We at YNOT have been paying attention to Juan Bustos and his work in the Colombian webcam space for a long time now. Case in point: Here’s a peek at his webcam university program from all the way back in 2016.
As luck would have it, we recently had the opportunity to speak with Bustos about cam, education and occupational opportunity and the state of the Colombian industry.
YNOT: Can you tell us a bit about the history of cam in Colombia?
Juan Bustos: Webcam modeling in Colombia is an industry that flourishes. The models are women of age who transmit in front of a webcam on a page of tokens or private to an audience with whom they chat and who provide entertainment. In recent years, Lalexpo, one of the largest [industry] events with two thousand people attending from all over the world, has strengthened the industry and the good name of webcam modeling and adult entertainment in the country.
In the country, at least twenty years ago the industry was born, however, it is not until now when people talk about it. The taboo that you can see around it is due to the strong moralistic and religious influence of the country, which in many cases also consumes this type of entertainment.
What do you do in the context of Colombian webcam?
In my case, I knew about the industry when I was studying philosophy and psychoanalysis at Antioquia University. I was a friend of a model that worked on one of these pages, and I was very interested because I saw the opportunity to create a microenterprise in Medellin. When I started working, I understood that this job was not easy, so I began to investigate and realize that the most professional models made money in ways that were not only sexual. I began to fall in love with work and, as I studied philosophy, I invented the academic strategies that would allow me to explain to the models how to work.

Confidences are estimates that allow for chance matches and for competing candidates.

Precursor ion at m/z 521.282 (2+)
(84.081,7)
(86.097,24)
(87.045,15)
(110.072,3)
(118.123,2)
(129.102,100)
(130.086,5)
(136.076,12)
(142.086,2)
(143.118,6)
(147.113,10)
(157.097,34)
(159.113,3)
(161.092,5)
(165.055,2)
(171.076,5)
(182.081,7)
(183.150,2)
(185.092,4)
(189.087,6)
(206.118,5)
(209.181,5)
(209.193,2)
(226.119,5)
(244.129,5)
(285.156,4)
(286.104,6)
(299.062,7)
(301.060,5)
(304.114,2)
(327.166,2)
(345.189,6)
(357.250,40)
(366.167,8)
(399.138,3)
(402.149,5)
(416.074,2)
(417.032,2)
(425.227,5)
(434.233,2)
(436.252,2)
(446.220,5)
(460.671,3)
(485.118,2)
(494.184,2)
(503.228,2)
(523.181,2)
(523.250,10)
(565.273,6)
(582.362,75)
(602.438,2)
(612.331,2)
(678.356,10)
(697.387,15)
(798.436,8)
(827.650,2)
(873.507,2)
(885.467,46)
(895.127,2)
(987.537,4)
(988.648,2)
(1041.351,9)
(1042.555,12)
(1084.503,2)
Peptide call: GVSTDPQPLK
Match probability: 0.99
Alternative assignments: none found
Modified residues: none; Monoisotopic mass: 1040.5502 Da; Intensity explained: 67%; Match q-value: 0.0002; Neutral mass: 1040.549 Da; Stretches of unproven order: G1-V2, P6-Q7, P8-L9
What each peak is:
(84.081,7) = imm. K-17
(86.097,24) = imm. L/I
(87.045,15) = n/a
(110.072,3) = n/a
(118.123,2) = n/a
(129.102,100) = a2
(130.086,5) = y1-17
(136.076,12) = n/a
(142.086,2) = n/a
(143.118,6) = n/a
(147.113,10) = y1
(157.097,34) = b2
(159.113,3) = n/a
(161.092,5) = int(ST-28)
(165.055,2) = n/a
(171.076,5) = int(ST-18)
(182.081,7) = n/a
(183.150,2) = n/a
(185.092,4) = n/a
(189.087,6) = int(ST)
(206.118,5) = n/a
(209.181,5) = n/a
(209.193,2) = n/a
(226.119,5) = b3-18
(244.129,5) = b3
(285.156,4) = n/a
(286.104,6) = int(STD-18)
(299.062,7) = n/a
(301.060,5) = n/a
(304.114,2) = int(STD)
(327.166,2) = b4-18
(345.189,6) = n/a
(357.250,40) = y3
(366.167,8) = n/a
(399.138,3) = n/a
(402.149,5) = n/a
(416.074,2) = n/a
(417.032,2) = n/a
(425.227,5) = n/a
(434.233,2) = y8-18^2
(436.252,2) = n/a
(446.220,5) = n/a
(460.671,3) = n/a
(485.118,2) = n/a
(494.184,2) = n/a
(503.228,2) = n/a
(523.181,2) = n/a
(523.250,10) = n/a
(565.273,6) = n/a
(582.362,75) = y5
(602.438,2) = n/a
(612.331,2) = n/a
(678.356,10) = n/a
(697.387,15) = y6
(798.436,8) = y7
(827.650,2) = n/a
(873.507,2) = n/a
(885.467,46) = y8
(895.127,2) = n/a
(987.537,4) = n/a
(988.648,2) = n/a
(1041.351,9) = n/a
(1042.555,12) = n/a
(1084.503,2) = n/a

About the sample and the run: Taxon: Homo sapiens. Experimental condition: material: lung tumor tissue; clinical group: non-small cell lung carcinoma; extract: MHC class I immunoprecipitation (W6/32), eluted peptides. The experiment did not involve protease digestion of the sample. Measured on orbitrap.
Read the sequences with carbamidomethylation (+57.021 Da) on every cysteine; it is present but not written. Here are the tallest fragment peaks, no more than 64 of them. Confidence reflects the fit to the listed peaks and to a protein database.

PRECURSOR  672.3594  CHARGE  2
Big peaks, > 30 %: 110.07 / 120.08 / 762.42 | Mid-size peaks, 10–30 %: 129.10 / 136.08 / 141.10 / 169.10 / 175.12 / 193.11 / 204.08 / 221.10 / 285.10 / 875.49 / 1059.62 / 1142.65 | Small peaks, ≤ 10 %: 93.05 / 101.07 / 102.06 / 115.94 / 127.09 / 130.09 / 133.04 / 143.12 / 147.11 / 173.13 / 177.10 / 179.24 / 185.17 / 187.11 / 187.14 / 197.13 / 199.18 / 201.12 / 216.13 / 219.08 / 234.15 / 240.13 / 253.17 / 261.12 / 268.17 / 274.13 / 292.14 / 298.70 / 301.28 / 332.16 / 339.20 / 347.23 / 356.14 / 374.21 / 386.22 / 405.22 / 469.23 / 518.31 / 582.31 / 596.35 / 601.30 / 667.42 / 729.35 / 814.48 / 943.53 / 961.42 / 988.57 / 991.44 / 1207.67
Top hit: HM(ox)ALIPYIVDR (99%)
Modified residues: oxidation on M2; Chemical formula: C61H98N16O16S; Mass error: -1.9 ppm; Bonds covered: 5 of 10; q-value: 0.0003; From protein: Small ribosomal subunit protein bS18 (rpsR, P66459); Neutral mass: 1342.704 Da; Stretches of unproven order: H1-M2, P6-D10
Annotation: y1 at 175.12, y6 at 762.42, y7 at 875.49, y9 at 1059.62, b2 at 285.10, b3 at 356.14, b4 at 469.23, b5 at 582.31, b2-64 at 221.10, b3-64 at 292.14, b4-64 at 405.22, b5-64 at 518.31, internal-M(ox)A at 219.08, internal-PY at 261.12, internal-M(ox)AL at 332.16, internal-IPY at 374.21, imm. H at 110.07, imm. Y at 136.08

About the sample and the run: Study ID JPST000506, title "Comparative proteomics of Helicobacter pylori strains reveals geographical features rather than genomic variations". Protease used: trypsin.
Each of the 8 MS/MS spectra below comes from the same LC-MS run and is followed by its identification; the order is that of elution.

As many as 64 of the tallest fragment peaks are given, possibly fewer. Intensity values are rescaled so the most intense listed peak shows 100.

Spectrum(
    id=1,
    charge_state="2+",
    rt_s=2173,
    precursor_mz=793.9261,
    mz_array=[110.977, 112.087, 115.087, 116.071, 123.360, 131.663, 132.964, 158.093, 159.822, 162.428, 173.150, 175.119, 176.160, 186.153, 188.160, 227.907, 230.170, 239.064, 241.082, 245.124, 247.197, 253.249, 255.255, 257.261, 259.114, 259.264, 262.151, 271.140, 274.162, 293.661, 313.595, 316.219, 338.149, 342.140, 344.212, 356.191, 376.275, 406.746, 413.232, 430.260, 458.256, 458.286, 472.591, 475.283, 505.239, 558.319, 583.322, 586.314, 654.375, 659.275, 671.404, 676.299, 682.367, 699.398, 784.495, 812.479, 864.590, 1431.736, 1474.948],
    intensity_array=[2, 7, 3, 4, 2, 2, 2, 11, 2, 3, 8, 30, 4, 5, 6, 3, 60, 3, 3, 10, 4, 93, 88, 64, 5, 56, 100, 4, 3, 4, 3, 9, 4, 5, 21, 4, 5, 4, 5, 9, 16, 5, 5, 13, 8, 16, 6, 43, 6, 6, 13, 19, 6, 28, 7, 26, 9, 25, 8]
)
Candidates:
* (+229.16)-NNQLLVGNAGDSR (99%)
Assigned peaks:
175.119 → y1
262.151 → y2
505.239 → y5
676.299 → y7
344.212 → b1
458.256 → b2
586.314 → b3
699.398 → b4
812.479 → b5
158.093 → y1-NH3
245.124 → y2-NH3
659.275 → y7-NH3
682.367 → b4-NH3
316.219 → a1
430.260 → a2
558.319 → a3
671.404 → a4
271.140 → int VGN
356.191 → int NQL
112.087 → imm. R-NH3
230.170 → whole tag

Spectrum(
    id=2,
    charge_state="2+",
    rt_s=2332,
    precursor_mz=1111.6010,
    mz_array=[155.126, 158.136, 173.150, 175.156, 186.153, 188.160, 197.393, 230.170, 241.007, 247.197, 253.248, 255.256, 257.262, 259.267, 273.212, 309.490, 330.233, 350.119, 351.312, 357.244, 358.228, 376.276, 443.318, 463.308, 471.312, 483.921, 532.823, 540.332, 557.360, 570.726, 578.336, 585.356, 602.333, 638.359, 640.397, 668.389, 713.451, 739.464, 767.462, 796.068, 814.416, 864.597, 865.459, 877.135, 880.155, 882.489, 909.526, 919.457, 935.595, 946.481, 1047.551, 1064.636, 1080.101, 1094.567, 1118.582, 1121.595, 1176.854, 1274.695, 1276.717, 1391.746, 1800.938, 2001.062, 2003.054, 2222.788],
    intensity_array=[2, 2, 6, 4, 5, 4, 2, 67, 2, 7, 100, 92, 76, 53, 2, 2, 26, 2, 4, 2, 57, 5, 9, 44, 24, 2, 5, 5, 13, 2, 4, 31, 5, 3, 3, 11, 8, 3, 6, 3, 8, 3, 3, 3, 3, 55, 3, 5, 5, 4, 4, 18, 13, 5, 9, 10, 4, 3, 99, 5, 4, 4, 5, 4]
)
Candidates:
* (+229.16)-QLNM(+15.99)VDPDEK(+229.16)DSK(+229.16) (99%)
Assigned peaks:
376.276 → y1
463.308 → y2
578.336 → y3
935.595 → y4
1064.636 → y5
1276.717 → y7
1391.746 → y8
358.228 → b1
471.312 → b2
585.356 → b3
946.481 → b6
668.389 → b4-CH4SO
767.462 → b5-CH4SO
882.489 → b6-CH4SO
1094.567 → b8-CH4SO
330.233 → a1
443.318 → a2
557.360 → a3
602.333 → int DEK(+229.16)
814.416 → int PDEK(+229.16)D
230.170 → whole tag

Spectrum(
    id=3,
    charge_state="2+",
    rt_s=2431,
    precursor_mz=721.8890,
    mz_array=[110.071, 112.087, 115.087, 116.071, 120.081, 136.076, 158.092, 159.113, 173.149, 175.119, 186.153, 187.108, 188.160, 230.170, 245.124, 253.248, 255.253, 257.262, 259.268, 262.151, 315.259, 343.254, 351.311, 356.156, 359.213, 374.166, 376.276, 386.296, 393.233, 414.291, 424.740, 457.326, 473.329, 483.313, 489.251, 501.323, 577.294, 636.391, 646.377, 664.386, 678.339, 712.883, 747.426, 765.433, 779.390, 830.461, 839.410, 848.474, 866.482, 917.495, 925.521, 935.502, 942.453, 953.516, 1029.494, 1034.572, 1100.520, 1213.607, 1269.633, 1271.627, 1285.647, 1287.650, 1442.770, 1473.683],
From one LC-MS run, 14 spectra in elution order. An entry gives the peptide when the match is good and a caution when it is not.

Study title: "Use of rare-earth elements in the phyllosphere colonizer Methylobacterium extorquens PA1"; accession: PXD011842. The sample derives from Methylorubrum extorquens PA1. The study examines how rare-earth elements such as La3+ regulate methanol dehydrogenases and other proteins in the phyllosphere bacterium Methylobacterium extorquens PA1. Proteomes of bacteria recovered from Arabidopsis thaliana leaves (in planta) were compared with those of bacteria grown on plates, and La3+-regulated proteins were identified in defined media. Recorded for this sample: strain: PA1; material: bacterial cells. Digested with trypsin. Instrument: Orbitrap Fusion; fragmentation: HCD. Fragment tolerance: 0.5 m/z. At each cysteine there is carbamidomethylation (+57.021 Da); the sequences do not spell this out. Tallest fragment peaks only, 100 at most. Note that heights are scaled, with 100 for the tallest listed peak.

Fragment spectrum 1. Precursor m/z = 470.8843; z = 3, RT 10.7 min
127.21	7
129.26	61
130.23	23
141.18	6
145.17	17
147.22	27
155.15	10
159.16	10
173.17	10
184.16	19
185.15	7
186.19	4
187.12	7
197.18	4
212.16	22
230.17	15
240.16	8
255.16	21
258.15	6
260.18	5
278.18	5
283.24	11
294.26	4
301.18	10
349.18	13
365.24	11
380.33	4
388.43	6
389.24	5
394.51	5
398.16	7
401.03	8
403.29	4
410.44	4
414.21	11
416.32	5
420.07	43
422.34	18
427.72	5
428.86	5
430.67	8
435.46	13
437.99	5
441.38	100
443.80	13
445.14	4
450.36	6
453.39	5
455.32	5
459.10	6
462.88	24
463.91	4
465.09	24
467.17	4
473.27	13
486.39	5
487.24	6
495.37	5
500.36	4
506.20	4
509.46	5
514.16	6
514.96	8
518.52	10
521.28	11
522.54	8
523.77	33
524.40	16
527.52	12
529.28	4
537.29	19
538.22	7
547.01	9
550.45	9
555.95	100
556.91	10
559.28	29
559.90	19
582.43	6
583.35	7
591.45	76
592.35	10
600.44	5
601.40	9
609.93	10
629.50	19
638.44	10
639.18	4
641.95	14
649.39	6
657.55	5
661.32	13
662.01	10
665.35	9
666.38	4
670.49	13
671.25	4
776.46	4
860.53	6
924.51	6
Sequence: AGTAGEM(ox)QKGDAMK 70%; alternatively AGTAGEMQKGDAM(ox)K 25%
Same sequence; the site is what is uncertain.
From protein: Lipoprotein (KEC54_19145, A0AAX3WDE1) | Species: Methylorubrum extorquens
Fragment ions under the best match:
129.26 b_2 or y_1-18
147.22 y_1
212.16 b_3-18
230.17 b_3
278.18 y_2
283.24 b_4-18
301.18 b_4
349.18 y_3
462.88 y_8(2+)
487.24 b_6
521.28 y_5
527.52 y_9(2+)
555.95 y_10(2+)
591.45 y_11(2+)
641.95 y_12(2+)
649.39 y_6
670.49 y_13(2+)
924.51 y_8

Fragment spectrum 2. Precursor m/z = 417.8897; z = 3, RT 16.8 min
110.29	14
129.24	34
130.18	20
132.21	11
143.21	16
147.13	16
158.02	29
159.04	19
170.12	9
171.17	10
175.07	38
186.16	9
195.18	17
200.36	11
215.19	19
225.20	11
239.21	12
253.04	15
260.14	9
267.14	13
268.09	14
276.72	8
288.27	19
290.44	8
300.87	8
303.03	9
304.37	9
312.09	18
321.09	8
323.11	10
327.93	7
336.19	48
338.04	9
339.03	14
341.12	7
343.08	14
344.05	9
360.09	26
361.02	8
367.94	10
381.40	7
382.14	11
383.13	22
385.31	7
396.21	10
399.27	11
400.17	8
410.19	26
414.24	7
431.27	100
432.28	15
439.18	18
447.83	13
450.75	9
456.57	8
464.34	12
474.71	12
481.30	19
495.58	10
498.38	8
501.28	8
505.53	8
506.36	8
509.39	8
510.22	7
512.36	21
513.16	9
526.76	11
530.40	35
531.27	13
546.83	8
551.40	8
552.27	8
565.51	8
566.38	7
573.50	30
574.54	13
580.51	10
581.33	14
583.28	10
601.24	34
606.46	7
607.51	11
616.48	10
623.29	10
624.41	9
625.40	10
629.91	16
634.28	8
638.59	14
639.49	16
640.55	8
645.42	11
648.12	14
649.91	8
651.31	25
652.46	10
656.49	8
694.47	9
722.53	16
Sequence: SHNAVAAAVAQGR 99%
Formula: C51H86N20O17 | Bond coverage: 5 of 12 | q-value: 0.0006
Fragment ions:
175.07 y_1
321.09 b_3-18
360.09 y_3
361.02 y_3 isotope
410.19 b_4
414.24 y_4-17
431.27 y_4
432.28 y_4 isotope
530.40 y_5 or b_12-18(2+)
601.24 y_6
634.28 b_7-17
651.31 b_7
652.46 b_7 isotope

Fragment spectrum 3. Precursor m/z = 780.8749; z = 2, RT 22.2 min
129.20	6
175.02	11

We created a university to teach Colombian models to do better. We started two years ago with classes every Thursday at 2 pm in a virtual way. We gave courses on seduction, psychology of a chat room, how to handle the angles of the camera, the best lighting for a room and more related to this type of webcam activity. After a year, we decided to celebrate the anniversary byt launching a physical university, developed with Linda Suarez who is a professional in eroticism and seduction, in addition to being a professional pole dancer. The first thing I had, however, was a webcam studio.
How would you describe the webcam culture in Colombia today?
Colombia is the Latin American leader in the webcam industry and the second in the world. The country had a vertiginous growth in the sector, and this is due to several factors, [including] the beauty of the Colombian woman, who makes her a reference in the world, for her voluptuousness and warmth with the users. They have the necessary discipline to compete in the adult entertainment environment. They are women who prepare physically and professionally to speak other languages and perform professional shows.
Also, the media has played a significant role in making the industry known outside the borders. This gave firsthand knowledge of the life of the models, how is the work of the industry, as well as its benefits, which helped to change the perception of the career.
But this is not all. There is a socioeconomic reality that the country is experiencing. The labor field for traditional professions is overwhelmed and leaves out a large population of men and women who see in modeling an opportunity to achieve economic independence and better quality of life for themselves and their families.